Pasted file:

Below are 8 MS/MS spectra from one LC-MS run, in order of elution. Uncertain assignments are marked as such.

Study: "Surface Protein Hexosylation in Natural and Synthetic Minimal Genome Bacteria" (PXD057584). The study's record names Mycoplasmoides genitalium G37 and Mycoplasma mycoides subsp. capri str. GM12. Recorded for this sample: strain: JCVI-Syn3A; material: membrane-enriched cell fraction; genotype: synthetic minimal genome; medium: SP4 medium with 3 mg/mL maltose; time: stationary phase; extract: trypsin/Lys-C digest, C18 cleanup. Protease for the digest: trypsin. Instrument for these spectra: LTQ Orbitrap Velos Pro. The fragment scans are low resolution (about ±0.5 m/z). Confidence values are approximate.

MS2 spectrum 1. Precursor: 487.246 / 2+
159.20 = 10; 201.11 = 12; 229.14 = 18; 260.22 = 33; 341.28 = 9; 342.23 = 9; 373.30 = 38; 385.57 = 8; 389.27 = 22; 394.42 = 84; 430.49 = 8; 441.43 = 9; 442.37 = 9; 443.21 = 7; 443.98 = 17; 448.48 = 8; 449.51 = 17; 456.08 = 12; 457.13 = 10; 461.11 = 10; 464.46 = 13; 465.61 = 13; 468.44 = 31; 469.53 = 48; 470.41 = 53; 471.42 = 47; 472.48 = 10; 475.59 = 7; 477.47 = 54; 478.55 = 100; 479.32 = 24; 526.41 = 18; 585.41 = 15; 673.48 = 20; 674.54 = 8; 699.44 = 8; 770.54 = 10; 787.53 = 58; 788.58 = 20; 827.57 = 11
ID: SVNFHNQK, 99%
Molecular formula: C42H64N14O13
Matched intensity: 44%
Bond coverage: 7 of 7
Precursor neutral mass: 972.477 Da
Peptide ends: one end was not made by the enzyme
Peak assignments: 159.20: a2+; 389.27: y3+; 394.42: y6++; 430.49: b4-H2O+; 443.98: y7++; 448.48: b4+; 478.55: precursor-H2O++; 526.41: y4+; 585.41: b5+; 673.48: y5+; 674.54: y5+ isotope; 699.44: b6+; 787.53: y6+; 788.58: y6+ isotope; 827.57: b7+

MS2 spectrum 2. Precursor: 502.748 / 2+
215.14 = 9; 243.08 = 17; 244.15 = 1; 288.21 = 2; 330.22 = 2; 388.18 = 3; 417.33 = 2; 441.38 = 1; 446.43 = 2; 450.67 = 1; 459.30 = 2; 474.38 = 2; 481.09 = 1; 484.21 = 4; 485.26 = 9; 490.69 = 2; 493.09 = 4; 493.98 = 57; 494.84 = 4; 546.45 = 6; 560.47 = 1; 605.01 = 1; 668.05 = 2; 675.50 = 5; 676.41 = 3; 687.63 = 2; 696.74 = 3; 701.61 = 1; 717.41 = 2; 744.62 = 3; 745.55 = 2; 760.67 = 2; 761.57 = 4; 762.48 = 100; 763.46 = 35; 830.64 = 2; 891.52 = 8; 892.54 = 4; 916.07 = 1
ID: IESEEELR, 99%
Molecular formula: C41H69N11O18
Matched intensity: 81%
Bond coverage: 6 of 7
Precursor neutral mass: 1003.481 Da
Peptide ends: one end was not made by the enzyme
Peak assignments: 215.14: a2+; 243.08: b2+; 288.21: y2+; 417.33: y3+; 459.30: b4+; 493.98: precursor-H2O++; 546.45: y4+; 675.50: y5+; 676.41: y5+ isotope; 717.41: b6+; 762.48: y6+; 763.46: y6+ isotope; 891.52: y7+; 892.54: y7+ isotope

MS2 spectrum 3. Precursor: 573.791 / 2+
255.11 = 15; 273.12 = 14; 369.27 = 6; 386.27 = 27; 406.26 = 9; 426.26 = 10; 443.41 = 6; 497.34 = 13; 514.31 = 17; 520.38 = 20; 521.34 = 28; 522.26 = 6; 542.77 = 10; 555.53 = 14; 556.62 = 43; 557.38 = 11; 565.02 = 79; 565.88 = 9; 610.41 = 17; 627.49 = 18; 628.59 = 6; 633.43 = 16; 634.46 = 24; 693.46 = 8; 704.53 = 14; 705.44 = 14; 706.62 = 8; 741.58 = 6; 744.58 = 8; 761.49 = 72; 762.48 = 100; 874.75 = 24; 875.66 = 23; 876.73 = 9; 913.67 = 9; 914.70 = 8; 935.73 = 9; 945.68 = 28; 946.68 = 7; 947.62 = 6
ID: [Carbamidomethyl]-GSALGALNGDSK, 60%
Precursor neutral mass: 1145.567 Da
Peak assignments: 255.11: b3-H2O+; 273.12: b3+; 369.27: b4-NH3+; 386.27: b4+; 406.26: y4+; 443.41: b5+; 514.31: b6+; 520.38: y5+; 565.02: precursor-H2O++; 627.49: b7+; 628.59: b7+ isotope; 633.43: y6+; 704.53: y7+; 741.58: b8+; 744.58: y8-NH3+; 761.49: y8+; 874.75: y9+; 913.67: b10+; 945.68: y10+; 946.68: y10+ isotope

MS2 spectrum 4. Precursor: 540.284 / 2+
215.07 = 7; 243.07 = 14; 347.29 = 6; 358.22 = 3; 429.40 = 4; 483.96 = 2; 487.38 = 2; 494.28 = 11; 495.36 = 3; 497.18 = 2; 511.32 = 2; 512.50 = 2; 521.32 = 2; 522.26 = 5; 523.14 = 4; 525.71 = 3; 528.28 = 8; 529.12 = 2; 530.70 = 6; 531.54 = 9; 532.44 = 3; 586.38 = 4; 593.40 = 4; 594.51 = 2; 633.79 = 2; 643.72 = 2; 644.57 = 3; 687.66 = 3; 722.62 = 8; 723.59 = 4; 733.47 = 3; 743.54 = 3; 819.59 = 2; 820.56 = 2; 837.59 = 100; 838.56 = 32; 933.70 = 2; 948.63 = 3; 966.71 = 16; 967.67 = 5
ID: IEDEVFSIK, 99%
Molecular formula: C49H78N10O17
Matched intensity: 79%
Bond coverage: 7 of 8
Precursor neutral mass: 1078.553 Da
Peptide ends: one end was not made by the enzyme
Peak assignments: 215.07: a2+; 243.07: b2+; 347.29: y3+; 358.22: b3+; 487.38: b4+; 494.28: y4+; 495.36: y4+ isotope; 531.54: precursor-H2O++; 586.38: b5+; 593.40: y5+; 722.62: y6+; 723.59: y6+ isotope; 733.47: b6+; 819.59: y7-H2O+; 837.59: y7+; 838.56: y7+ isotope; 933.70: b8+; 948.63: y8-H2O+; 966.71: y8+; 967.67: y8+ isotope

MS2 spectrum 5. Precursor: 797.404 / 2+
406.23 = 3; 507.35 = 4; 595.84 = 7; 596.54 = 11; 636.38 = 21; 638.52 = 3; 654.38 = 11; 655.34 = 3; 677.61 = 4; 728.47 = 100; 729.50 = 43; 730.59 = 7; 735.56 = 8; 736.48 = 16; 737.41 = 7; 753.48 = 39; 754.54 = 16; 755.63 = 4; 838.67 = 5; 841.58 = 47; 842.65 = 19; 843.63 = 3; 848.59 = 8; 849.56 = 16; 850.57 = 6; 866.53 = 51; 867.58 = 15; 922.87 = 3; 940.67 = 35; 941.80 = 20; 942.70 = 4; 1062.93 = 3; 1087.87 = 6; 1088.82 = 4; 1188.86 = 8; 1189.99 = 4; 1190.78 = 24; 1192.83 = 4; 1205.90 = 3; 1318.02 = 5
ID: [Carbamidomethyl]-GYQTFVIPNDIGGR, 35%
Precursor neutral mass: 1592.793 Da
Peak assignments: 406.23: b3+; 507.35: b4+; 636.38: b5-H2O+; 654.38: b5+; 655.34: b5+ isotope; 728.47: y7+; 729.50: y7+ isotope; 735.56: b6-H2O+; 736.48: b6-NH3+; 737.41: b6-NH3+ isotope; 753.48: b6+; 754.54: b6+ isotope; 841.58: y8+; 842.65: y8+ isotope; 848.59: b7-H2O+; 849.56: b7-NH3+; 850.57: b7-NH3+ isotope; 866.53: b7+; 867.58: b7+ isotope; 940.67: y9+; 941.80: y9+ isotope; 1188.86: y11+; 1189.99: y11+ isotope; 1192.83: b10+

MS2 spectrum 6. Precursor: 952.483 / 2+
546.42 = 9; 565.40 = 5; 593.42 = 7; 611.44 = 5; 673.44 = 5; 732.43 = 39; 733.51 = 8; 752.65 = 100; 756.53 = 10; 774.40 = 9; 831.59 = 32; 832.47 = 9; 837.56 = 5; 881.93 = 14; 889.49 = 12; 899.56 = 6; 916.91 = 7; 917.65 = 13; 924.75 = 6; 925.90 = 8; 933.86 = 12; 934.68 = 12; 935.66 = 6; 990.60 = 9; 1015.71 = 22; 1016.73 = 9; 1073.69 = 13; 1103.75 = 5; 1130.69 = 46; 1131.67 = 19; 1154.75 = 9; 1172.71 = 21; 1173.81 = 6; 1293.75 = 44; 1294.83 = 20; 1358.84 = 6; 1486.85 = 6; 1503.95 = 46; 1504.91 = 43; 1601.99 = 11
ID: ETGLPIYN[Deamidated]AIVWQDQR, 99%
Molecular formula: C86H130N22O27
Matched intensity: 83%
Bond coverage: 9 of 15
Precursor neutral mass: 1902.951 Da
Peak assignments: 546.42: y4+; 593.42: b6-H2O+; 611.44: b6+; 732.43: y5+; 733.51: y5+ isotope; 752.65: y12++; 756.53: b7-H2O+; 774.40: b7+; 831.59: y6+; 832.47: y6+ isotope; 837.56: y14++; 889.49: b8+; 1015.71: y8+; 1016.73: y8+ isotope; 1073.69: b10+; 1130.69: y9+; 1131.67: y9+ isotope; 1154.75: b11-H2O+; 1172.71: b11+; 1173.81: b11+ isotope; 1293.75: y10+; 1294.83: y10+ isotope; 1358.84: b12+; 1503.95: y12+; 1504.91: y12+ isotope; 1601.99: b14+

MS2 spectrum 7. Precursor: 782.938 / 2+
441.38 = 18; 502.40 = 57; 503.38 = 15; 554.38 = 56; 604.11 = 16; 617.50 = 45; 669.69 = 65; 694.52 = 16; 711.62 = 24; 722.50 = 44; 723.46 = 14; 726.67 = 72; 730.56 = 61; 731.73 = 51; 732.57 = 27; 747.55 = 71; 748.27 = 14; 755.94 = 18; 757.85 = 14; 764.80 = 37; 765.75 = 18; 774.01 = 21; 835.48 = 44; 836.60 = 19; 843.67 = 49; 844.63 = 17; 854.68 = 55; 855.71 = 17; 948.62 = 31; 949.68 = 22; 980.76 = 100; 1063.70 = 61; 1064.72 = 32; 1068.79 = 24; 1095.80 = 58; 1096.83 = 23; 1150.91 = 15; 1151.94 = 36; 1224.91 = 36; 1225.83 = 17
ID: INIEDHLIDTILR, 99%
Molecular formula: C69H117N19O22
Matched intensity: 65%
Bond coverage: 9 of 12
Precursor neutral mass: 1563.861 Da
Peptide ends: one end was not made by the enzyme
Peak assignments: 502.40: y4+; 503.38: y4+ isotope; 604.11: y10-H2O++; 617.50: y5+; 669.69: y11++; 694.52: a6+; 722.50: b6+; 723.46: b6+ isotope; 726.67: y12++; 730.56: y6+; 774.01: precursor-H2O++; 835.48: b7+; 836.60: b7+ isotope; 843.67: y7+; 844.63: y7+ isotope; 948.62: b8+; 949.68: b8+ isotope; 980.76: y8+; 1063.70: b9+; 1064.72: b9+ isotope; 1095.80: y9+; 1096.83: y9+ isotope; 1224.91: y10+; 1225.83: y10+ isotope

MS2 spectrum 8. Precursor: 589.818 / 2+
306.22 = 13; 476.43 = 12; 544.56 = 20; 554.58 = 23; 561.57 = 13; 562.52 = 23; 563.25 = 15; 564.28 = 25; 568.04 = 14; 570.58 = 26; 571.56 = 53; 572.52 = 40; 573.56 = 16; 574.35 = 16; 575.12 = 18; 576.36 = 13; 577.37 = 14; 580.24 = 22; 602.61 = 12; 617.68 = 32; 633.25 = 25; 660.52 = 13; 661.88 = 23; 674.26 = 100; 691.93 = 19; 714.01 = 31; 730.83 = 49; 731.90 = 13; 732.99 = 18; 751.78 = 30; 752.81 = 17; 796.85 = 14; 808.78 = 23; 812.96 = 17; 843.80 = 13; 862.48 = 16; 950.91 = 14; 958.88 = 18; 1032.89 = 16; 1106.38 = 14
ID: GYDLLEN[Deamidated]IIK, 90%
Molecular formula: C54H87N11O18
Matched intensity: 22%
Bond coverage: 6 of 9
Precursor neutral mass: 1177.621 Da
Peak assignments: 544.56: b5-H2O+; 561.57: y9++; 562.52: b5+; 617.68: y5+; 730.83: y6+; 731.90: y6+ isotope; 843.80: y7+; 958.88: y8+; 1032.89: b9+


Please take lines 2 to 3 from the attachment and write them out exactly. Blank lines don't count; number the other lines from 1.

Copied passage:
Study: "Surface Protein Hexosylation in Natural and Synthetic Minimal Genome Bacteria" (PXD057584). The study's record names Mycoplasmoides genitalium G37 and Mycoplasma mycoides subsp. capri str. GM12. Recorded for this sample: strain: JCVI-Syn3A; material: membrane-enriched cell fraction; genotype: synthetic minimal genome; medium: SP4 medium with 3 mg/mL maltose; time: stationary phase; extract: trypsin/Lys-C digest, C18 cleanup. Protease for the digest: trypsin. Instrument for these spectra: LTQ Orbitrap Velos Pro. The fragment scans are low resolution (about ±0.5 m/z). Confidence values are approximate.

MS2 spectrum 1. Precursor: 487.246 / 2+